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syscall: sharing of environment variables in Plan 9 doesn't match go expectations #25234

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millerresearch opened this issue May 3, 2018 · 7 comments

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@millerresearch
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commented May 3, 2018

What version of Go are you using (go version)?

go version go1.10 plan9/386

Does this issue reproduce with the latest release?

yes

What did you do?

 go test -run env -count 10000 os

What did you expect to see?

"ok"

What did you see instead?

--- FAIL: TestUnsetenv (0.01s)
	env_test.go:88: Setenv didn't set TestUnsetenv
--- FAIL: ExampleGetenv (0.00s)
got:
lives in .
want:
gopher lives in /usr/gopher.
FAIL
FAIL	os	103.120s

Environment variables in Plan 9 are implemented by the in-kernel /env device which by default is shared between parent and child processes (and therefore between sibling processes as well). The Plan 9 versions of syscall.Getenv and syscall.Setenv read and write the /env device directly, so concurrent accesses to environment variables from separate Go programs may interfere with each other. Go documentation doesn't seem to rule out sharing of environment variables explicitly, but that may be because it doesn't happen in most (any?) other operating systems.

I propose that the Plan 9 Go library should keep an internal cache of environment variables in the style of syscall/env_unix.go, to make the semantics more like other OSes (and to correct the test failures above). The cache will also avoid the extra system calls which the present implementation requires for each variable access.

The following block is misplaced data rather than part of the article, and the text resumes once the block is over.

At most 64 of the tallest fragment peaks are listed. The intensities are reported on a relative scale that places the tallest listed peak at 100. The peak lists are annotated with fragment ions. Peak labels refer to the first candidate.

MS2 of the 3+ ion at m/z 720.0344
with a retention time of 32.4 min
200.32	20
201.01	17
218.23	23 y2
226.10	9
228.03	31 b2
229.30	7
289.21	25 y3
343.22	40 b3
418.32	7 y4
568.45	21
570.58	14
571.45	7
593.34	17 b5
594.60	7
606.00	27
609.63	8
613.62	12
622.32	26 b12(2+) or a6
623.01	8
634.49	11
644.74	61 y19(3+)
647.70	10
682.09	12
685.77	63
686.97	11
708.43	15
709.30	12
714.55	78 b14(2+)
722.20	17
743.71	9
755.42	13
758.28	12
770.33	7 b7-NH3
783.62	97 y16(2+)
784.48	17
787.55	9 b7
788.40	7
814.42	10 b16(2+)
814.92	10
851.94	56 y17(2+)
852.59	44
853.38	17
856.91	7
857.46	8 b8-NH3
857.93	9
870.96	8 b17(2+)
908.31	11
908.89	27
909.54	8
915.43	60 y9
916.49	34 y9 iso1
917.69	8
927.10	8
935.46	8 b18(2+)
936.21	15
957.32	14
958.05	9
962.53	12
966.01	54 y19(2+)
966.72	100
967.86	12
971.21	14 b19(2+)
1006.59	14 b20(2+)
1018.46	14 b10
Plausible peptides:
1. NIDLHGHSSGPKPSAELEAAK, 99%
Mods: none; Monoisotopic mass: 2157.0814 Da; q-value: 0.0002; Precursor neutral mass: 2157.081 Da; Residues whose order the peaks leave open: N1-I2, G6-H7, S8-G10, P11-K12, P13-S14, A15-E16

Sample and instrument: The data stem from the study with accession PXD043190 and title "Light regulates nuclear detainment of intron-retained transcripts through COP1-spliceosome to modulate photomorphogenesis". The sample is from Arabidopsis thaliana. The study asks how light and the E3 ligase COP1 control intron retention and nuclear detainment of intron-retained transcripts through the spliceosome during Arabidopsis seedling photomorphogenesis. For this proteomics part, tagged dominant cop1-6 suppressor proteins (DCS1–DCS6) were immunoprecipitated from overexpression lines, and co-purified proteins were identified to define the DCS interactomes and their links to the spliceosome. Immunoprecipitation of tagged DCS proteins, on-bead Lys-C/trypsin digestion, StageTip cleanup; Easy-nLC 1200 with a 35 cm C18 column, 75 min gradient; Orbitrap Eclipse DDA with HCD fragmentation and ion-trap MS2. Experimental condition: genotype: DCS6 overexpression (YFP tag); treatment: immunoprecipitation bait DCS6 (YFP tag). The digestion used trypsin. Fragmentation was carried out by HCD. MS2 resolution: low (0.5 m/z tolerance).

Plan 9 developers who want the (non-portable) sharing semantics of environment variables will still be able to use direct I/O to the /env device for this purpose.

If nobody objects, I have a CL ready.

@bradfitz bradfitz added the OS-Plan9 label May 3, 2018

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commented May 3, 2018

Sounds fine. This is even okay for Go 1.11, assuming it only touches Plan 9 code.

@bradfitz bradfitz added this to the Unplanned milestone May 3, 2018

@bradfitz bradfitz added the NeedsFix label May 3, 2018

@cherrymui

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commented May 3, 2018

I don't know the history, but why don't we have RFENVG set for fork (by default)?

@millerresearch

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commented May 3, 2018

why don't we have RFENVG set for fork (by default)?

Good question. It was before my time too; maybe @rsc remembers?

But even with RFENVG, I think it would still be worth cacheing the environment to avoid the cost of reading the /env directory and going through open+seek(twice)+read+close syscalls for each variable, every time os.Environ is called.

@rminnich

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commented May 4, 2018

Don't do these changes. Skip the test. We want a working Getenv/Setenv that works on plan 9, not a version that breaks Plan 9 everywhere. Speaking personally, I'm not concerned about making Plan 9 match Unix env behavior -- we had that and moved on from it. Why regress?